Market Extra


ECB President Christine Lagarde

John Thys/Agence France-Presse/Getty Images

Referenced Symbols

The European Central Bank went big on Thursday, delivering a historically outsize 75 basis-point interest rate increase in its effort to get a grip on record inflation. Yet the euro, after a brief bounce, was soon in retreat, slipping back below parity to fetch less than $1 against the U.S. currency.

What gives?

Blame it on the energy crisis that’s fueling surging eurozone inflation and appears set to tumble the eurozone economy into recession.

“Worries about the prospect of a recession due to constraints to Europe’s gas supply should continue to outweigh the benefit to the EUR (euro) from monetary tightening, and so long as growth prospects remain superior for the U.S. in H2 (second half) 2022,” said Thierry Wizman, global FX and rates strategist at Macquarie, in a note.

The euro EURUSD, +0.48% fell 0.7% to $0.9949, not far off the nearly 20-year low below $0.99 earlier this week.

A weak euro only makes the inflation picture worse, making imported goods more expensive to eurozone buyers. “The depreciation of the euro has also added to the buildup of inflationary pressures,” ECB President Christine Lagarde noted at a news conference.

Lagarde emphasized that the ECB doesn’t — and will not — target a specific euro exchange rate, but said the weakening currency’s effect on the economy has been noted by policy makers.

“What is interesting is that the ECB is starting to focus on the euro as a source of imported inflation when it before was focused implicitly on a competitive devaluation,” said Sebastien Galy, senior macro strategist at Nordea, in a note.

Lifting the euro would be a tough task for the ECB, he said, against a backdrop in which the differential between interest rates in the U.S. and the eurozone are too narrow to shake a market already “bulled up” on long dollar bets, Galy said.

Indeed, the U.S. dollar has been on a rampage versus its major rivals, trading this week at its strongest since 1998 versus the Japanese yen USDJPY, -1.06% and a 35-year high versus the British pound GBPUSD, +0.73% .

“What the ECB needs is to convince the market that it wants a strong euro without delivering too many rate hikes. Given that the euro’s level is inherently unstable due to large dollar long positions, we could over a period of months see a sharp rise in volatility though range trading is more likely in the next few weeks,” Galy wrote.

In a statement, the ECB Governing Council said more rate hikes were likely to come in response to inflation that remains “far too high” and “likely to stay above target for an extended period.”

Analysts had debated whether the ECB would lift rates by 50 basis points or 75 basis points. The decision means the interest rate on the ECB’s deposit facility will rise from 0% to 0.75%, while the rate on the main refinancing operations will rise to 1.25% and the rate on the marginal lending facility will rise to 1.5%. The move is the largest since a 75 basis point move in 1999, which was aimed at stabilizing the then newly launched single currency.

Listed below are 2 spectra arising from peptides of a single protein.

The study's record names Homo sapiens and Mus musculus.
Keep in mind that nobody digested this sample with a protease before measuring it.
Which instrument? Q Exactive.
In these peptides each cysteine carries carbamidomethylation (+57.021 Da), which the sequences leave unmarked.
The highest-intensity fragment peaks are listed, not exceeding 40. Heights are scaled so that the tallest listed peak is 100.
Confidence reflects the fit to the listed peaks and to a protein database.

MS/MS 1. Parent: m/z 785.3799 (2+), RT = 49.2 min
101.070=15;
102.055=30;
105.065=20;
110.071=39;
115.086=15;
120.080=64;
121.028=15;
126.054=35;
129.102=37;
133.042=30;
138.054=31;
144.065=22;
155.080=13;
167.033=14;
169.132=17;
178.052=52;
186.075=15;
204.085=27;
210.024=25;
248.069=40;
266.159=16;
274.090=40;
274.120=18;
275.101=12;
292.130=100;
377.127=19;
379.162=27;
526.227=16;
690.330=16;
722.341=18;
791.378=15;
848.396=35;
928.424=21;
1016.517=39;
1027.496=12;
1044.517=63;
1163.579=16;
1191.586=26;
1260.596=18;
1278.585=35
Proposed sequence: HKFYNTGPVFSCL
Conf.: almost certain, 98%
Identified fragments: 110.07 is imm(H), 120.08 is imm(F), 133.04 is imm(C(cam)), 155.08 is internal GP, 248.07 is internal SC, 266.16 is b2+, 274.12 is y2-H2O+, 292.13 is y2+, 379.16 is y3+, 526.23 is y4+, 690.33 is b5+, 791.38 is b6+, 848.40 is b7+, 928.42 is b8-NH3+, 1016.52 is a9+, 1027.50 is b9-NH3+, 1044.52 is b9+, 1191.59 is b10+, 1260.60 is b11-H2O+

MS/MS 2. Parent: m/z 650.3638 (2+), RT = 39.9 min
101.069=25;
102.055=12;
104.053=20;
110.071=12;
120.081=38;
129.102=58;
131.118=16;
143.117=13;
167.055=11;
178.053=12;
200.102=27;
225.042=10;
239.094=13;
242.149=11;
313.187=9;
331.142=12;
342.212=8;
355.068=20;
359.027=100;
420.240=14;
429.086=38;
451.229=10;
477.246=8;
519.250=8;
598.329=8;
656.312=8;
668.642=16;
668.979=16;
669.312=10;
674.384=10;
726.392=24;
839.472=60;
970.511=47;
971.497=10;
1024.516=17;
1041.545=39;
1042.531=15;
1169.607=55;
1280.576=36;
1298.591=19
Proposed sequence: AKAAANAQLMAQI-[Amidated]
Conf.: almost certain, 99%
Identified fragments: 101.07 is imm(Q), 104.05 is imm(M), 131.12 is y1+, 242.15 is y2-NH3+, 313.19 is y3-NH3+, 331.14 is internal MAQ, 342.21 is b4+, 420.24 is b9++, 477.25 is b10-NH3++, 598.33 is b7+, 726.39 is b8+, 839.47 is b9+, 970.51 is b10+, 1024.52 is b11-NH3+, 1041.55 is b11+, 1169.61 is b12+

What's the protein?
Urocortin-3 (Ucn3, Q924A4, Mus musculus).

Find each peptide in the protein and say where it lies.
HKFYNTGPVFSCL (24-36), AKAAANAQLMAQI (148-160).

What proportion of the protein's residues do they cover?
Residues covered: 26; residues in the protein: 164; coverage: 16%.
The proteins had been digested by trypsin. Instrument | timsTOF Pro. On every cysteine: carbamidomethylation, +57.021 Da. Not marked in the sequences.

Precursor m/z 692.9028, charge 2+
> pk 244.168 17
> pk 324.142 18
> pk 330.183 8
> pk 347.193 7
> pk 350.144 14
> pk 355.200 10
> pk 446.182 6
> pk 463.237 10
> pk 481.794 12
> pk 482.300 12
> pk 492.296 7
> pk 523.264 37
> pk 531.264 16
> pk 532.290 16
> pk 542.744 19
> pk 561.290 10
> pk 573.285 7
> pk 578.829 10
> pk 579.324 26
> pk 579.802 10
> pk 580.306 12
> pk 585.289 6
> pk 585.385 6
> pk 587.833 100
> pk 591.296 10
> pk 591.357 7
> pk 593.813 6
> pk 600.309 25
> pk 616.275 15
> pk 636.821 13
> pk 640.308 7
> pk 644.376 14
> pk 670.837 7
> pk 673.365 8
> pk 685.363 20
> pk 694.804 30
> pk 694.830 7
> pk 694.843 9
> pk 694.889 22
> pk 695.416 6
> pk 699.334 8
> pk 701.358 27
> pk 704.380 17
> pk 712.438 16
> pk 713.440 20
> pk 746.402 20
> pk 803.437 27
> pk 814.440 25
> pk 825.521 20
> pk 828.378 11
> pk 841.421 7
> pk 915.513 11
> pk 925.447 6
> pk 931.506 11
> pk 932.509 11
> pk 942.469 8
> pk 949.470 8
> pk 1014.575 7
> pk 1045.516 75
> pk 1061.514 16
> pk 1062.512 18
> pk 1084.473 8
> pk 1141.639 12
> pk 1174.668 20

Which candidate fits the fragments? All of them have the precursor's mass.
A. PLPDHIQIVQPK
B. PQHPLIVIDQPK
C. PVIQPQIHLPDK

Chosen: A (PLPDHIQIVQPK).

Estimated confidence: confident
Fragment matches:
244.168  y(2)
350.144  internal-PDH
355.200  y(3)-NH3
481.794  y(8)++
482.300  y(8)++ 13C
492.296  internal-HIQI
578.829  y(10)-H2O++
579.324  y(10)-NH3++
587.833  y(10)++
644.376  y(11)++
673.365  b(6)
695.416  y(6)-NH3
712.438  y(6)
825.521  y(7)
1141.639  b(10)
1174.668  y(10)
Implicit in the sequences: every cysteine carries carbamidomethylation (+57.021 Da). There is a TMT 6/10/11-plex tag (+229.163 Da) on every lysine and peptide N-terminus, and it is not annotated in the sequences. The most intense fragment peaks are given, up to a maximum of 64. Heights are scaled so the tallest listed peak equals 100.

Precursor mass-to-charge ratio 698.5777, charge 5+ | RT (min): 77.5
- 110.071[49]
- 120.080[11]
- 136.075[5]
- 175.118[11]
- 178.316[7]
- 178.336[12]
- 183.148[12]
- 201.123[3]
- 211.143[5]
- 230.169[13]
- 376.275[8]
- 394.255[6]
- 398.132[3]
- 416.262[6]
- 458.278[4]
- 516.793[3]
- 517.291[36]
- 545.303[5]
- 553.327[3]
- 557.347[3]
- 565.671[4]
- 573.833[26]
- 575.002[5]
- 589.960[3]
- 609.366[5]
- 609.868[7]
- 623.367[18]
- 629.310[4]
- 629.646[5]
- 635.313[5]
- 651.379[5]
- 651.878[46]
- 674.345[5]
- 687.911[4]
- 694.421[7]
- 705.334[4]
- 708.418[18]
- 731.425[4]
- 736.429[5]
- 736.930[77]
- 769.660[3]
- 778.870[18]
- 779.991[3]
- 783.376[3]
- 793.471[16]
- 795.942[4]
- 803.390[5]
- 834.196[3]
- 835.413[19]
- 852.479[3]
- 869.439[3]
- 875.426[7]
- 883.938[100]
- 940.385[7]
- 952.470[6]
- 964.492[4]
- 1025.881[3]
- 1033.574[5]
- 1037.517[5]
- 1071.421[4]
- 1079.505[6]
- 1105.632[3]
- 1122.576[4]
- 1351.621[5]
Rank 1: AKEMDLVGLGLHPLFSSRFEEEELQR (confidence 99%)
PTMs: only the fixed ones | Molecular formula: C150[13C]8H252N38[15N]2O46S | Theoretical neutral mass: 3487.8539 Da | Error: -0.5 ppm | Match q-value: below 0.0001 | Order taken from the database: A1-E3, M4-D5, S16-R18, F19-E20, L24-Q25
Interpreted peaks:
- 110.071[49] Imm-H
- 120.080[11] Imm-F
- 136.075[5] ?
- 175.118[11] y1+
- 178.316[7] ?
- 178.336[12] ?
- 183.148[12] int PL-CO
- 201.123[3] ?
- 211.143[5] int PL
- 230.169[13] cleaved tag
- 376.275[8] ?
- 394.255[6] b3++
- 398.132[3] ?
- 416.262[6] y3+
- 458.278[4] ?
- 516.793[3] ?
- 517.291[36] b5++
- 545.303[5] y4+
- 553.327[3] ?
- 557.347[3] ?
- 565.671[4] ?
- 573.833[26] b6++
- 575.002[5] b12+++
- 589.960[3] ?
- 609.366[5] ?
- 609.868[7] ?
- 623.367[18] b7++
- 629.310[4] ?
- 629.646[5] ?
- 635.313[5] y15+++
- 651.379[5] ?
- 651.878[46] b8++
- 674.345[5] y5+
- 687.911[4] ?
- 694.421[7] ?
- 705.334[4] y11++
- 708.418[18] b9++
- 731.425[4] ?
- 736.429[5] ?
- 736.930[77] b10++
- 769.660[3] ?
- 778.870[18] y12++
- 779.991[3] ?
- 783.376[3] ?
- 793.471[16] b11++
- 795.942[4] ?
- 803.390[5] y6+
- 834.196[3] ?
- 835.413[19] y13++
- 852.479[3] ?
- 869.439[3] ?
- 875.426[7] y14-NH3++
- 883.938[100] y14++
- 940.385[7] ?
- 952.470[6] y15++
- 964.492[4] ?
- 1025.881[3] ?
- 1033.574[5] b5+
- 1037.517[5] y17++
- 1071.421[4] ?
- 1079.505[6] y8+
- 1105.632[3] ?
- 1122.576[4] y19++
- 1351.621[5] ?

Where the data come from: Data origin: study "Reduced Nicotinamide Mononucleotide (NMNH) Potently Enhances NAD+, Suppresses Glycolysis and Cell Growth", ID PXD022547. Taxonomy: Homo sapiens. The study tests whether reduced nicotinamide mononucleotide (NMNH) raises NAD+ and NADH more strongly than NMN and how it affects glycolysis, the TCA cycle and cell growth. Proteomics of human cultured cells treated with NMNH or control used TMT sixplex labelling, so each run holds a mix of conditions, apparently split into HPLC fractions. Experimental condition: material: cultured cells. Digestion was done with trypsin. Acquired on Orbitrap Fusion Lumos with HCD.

Thursday’s move follows a 50 basis point hike in July and echoes outsize moves by other major central banks, including the U.S. Federal Reserve, which is expected to deliver a third 75 basis point move later this month.

“With today’s decision, it is clear that the ECB has given up on inflation targeting and forecasting and has joined the group of central banks focusing on bringing down actual inflation,” said Carsten Brzeski, global head of macro at ING, in a note.

The decision reflected a lack of alternatives, the economist said.

It remains unclear how “monetary policy can bring down inflation that is mainly driven by (external) supply-side factors. Even the impact of policy rate hikes on inflation expectations is anything but certain,” he wrote. “At the same time, the size of today’s rate hike will not determine whether or not the eurozone economy slides into recession and will also not make the recession more or less severe. Any recession in the eurozone in the winter will be driven by energy prices and not by interest rates.”

Eurozone inflation hit 9.1% in August and is expected to rise further as Russia curtails energy supply in response to sweeping sanctions imposed by Western powers following its invasion of Ukraine.

In its statement, the ECB said recent data point to a substantial slowdown in euro area economic growth, with the economy expected to stagnate later in the year and in the first quarter of 2023.

“Very high energy prices are reducing the purchasing power of people’s incomes and, although supply bottlenecks are easing, they are still constraining economic activity. In addition, the adverse geopolitical situation, especially Russia’s unjustified aggression towards Ukraine, is weighing on the confidence of businesses and consumers,” the ECB said.

ECB staff sharply revised down forecasts for economic growth, with gross domestic product in 2022 now seen at 3.1%, 0.9% in 2023 and 1.9% in 2024.